Tuesday, February 07, 2012

Do we really need more recipes and role models?

When I first read Yoni Freedhoff's Weighty Matters post on dietary elitism, I agreed wholeheartedly with the conclusion that if someone had written in asking for "simple, light" recipes, the ingredients list would be intimidating:
Beet greens, Swiss chard, chickpeas, Lundberg Black Japonica Rice, edamame, soaked red lentils, dark sesame oil, walnut oil, pinenuts, lightly toasted cumin seeds, Aleppo pepper, fennel, nigella seeds, and peeled kohlrabi
But the article referenced was not an advice column, it was The New York Times's "Recipes for Health" column, and foodie readers would have probably been more put off than pleased if they had seen a recipe for a plain chicken sandwich.  If they are already familiar with the ingredients listed above (I have heard of most of them, just not the nigella seeds) then they would relieved to know that healthy eating didn't have to be dull, that they could still indulge their creativity in the kitchen while cutting calories.

There are plenty of healthy recipes available that really are simple. Do a quck search for "healthy ___ recipe" with whatever you want in the blank, and I guarantee you will find dozens. Even those who do not use the Internet can subscribe to Weight Watchers Magazine, Cooking Light, Prevention, Men's Health, and dozens of other publications that offer healthy and simple recipes.

The recent flap over Paula Deen also inspired mixed feelings for me. On the one hand, I giggled at (and retweeted) Anthony Bourdain's tweet about "Thinking of getting into the leg-breaking business, so I can profitably sell crutches later" but I don't agree with his assessment that she is somehow "dangerous." Paula Deen's show was over-the-top, crazy food, but she was an object lesson of what kind of body a person who ate that food would have.  At least she was honest. (Whenever I watch Giada's show, I am convinced that the bite she eats on camera is her entire food budget for the day.)  I wasn't a regular viewer, but when I watched Paula Deen's show, I never wanted to actually make the food she was cooking, I just got sort of a weird thrill watching someone cook with such crazy abandon.  It didn't look appetizing, but she did seem to be having fun.  Anyone who is cooking the food she made would have found other outlets for fatty food if she wasn't there.  That's why I disagree with Russ and Jeff's assessment that she should become a "healthy role model" like The Galloping Gourmet, making lightened up versions of her crazy recipes.  If Paula Deen made a version of her Lady's Brunch Burger with a baked donut, broiled chicken breast, lowfat mayo, and Eggbeaters, it would just be pathetic and sad, not inspiring.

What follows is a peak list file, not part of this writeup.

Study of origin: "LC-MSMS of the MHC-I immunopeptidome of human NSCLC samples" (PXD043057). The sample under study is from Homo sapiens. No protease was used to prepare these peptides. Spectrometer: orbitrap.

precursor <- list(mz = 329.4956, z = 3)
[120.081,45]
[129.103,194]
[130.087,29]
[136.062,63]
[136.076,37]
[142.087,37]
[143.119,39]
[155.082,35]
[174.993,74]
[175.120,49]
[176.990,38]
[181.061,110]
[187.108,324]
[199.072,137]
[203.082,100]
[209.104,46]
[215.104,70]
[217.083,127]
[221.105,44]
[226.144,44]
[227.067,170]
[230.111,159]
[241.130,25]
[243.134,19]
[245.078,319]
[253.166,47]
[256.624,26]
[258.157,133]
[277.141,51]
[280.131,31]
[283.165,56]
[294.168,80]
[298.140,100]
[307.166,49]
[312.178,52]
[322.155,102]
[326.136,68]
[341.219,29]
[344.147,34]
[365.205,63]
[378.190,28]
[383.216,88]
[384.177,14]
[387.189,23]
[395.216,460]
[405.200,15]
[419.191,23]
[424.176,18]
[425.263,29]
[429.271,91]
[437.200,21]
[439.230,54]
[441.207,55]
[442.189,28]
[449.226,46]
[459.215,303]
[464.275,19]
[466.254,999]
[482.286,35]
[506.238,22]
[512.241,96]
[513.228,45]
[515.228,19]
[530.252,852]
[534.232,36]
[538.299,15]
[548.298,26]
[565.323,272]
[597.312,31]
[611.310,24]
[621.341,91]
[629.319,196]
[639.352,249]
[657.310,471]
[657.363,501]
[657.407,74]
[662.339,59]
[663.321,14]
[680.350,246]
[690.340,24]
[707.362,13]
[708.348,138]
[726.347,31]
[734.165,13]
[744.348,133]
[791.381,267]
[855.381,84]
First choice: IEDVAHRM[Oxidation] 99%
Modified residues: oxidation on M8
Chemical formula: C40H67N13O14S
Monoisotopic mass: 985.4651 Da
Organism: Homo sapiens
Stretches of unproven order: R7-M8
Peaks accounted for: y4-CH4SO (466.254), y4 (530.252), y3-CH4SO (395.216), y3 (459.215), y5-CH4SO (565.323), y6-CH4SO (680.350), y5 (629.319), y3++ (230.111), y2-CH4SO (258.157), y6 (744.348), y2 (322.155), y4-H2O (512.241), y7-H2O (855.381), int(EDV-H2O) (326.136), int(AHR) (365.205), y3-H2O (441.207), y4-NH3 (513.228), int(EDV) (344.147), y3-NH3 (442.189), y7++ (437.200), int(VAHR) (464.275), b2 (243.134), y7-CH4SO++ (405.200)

People who want healthy role models have plenty of examples all ready, and there are tons of healthy recipes available too (see above).  Having one more recipe for lowfat macaroni and cheese and one more formerly fat celebrity is not going to make the difference.

The only thing that makes the difference, for each of us, is figuring out how to fit healthier habits into our own unique lives. It's as simple (and difficult) as that.

1 comment:

  1. I couldn't agree more! Paula Deen never made anyone cook or eat her food, she was just entertaining. We must be responsible for our personal choices.


"Count your calories, work out when you can, and try to be good to yourself. All the rest is bulls**t." -- Jillian Michaels at BlogHer '07